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Internal Hire of Special Education Director Irks Some Bedford Parents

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The Bedford Board of Education approved a new director of special education last week despite pleas from some special education parents and community members who questioned how an internal promotion will improve the program.

Assistant Director of Special Education Toni Ann Carey was appointed in a 6-1 vote by the board, a move that was recommended by Superintendent of Schools Dr. Robert Glass. However, several public speakers warned school officials that the troubled department needed a complete overhaul.

“We need a lot of work and I’m going to call upon the members of the Board of Education to vote correctly this evening. The answer is no,” said speaker Diana Longo Altro. “Do not promote the candidate that you’re looking to do. Hire an interim. It’s mandatory. Otherwise, we’re going to have an Escobar situation on our hands again.”

Altro was referring to former director of pupil personnel services Dr. Edward Escobar who was one of the administrators replaced for bungling the investigation of last year’s scandal at Fox Lane High School where photos had been taken of several special education in a boys’ bathroom and circulated. That incident angered and frustrated some parents of special education students, especially for those who have repeatedly charged that their concerns on a range of issues have been ignored by the district for years.

Parent Karen Close, whose son was one of the victimized students in last year’s incident and a member of the committee to help whittle the list of candidates, said there were five candidates for the position, four of whom were from outside the district. But Close indicated that the pool of candidates was weak.

She called on the board to reject Carey, hire another interim and bring in an independent search team with no ties to the district.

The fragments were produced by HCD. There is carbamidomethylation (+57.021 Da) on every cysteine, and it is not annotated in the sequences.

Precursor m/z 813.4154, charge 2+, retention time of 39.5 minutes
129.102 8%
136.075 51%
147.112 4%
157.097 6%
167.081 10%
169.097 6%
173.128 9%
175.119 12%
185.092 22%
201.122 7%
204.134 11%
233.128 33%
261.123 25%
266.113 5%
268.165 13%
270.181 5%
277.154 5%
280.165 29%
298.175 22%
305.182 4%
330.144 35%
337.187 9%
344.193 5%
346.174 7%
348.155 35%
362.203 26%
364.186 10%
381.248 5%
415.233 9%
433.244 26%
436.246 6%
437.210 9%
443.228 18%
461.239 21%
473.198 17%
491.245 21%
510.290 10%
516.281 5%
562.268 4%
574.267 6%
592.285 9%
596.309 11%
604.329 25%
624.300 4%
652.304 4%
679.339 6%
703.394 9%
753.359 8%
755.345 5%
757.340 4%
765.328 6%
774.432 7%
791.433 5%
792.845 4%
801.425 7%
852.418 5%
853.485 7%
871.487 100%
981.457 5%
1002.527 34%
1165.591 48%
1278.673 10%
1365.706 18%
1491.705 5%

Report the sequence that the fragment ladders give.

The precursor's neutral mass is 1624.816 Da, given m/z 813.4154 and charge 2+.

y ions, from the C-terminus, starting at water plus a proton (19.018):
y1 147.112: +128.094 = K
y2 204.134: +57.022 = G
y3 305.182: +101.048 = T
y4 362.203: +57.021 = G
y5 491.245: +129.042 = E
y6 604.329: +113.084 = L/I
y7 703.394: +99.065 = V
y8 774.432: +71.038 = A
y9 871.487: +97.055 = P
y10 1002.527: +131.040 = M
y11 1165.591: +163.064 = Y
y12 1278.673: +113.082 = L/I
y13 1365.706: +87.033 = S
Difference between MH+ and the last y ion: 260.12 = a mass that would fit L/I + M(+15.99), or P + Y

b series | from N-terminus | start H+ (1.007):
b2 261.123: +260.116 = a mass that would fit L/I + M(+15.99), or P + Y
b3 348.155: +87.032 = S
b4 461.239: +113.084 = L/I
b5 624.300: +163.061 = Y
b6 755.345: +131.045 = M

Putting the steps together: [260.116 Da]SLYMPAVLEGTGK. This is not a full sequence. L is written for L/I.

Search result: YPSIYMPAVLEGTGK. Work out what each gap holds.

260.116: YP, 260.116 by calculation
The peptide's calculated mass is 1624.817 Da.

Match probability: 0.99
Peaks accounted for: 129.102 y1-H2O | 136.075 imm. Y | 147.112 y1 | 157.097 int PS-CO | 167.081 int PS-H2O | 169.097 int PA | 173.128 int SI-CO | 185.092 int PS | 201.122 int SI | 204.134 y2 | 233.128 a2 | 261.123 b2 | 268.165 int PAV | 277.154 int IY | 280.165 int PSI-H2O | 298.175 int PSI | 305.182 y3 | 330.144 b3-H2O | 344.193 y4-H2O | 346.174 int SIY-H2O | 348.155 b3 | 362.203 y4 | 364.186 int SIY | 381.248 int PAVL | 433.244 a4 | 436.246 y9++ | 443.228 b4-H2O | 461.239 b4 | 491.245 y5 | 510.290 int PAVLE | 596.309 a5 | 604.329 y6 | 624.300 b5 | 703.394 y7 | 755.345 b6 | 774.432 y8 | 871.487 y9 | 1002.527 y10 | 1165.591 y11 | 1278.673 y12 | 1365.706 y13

“We need leaders who will say aloud BCSD has a culture problem,” Close said. “Promoting a candidate who is part of this culture for the last 10 years is not going to promote the changes that the Bedford School District needs. This is a fact.”

The vote at last Wednesday evening’s board meeting came a week after about 50 parents attended a special education town hall forum where deep criticisms and concerns about the program were raised. Glass acknowledged that there are areas where the district’s special education department must improve. The district is working with a consultant, Hanover Education Research, which will complete a report by Oct. 1 on the program. It will include best practices and recommended steps.

Glass said that he believes Carey is “absolutely the right person to lead the special education department into the future.”

“This new director’s success is the special education department’s success and the special education department’s success is the families’ and students’ success,” Glass said. “It is the district’s success, and ultimately, it’s my success. I understand how important this hire is, and my charge, first and foremost, is what do I believe is in the district’s best interest.”

The superintendent was quizzed by board Vice President Steven Matlin, who asked why there hadn’t been a nationwide search, more of a priority placed on hiring a candidate from outside the district and whether it would be wise to continue with an interim while making sure of  the next permanent hire.

“In my two years on the board, this has been the most difficult decision I have had to make, or the area that has concerned me the most,” Matlin said moments before the vote. “As I sit here, I’m not sure how I’m going to vote.”

Glass responded that the district’s special education program has had much turnover in recent years and has had multiple interims. Another year with an interim director could delay the improvement that is sought.

He added that there is nothing special about whether a district pursues a promotion or someone who is from outside the district, but the goal must be hiring the best person for the job at a specific time.

“In my opinion it’s not always about the internal or the external. It’s about looking at the situation and deciding is this what’s right at this time in history based on all the information I have,” Glass said.

He also explained that a fear that he held was not making a courageous decision that may be unpopular but is right for Bedford.

“The things that drove me to the internal is the strengths, the character, the coachability and all the good characteristics I saw in this candidate, and also knowing the risks that go on by going outside (the district) are the unknowns,” Glass said.

Matlin voted for Carey and stated that he will be looking for change.

“I think we all know that change needs to be made,” Matlin explained. “This is not someone stepping in and keeping the ship going. There needs to be dramatic change made, there needs to be dramatic change made immediately.”

The dissenting vote came from Trustee Gilian Klein. She said her decision was not to be construed as a vote of no confidence for Carey or Glass, but it is an issue of timing and other changes she would like to see.

Carey will become the new director of special education effective July 1.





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